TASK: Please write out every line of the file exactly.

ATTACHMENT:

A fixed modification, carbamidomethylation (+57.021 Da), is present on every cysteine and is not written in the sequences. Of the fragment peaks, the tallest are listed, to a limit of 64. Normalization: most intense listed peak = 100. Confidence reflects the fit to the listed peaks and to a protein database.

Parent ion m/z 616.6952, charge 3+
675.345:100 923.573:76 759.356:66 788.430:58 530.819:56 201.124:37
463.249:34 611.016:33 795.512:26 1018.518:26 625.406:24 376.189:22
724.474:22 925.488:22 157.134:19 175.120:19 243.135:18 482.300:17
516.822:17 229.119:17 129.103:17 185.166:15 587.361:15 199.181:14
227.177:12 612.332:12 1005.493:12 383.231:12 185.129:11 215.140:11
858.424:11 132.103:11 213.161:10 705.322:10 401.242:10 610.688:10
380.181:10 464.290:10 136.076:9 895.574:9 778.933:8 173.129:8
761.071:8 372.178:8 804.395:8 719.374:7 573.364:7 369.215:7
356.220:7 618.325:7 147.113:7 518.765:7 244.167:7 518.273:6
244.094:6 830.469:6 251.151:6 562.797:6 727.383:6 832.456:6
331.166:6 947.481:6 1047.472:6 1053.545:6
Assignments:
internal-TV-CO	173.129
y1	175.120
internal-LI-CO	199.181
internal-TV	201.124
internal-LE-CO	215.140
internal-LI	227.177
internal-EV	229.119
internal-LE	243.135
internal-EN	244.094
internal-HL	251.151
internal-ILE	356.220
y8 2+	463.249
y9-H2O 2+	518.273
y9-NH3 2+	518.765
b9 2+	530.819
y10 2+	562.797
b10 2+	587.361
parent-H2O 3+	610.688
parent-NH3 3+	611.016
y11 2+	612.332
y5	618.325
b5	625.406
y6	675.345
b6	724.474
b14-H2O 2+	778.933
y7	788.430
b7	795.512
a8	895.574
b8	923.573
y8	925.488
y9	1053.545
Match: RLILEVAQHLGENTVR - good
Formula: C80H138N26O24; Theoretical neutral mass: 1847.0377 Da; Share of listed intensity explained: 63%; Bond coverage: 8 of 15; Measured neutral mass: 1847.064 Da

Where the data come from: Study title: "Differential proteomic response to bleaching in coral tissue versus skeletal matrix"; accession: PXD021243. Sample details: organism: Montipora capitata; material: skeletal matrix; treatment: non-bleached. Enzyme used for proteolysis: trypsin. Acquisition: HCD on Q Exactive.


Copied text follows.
A fixed modification, carbamidomethylation (+57.021 Da), is present on every cysteine and is not written in the sequences. Of the fragment peaks, the tallest are listed, to a limit of 64. Normalization: most intense listed peak = 100. Confidence reflects the fit to the listed peaks and to a protein database.

Parent ion m/z 616.6952, charge 3+
675.345:100 923.573:76 759.356:66 788.430:58 530.819:56 201.124:37
463.249:34 611.016:33 795.512:26 1018.518:26 625.406:24 376.189:22
724.474:22 925.488:22 157.134:19 175.120:19 243.135:18 482.300:17
516.822:17 229.119:17 129.103:17 185.166:15 587.361:15 199.181:14
227.177:12 612.332:12 1005.493:12 383.231:12 185.129:11 215.140:11
858.424:11 132.103:11 213.161:10 705.322:10 401.242:10 610.688:10
380.181:10 464.290:10 136.076:9 895.574:9 778.933:8 173.129:8
761.071:8 372.178:8 804.395:8 719.374:7 573.364:7 369.215:7
356.220:7 618.325:7 147.113:7 518.765:7 244.167:7 518.273:6
244.094:6 830.469:6 251.151:6 562.797:6 727.383:6 832.456:6
331.166:6 947.481:6 1047.472:6 1053.545:6
Assignments:
internal-TV-CO	173.129
y1	175.120
internal-LI-CO	199.181
internal-TV	201.124
internal-LE-CO	215.140
internal-LI	227.177
internal-EV	229.119
internal-LE	243.135
internal-EN	244.094
internal-HL	251.151
internal-ILE	356.220
y8 2+	463.249
y9-H2O 2+	518.273
y9-NH3 2+	518.765
b9 2+	530.819
y10 2+	562.797
b10 2+	587.361
parent-H2O 3+	610.688
parent-NH3 3+	611.016
y11 2+	612.332
y5	618.325
b5	625.406
y6	675.345
b6	724.474
b14-H2O 2+	778.933
y7	788.430
b7	795.512
a8	895.574
b8	923.573
y8	925.488
y9	1053.545
Match: RLILEVAQHLGENTVR - good
Formula: C80H138N26O24; Theoretical neutral mass: 1847.0377 Da; Share of listed intensity explained: 63%; Bond coverage: 8 of 15; Measured neutral mass: 1847.064 Da

Where the data come from: Study title: "Differential proteomic response to bleaching in coral tissue versus skeletal matrix"; accession: PXD021243. Sample details: organism: Montipora capitata; material: skeletal matrix; treatment: non-bleached. Enzyme used for proteolysis: trypsin. Acquisition: HCD on Q Exactive.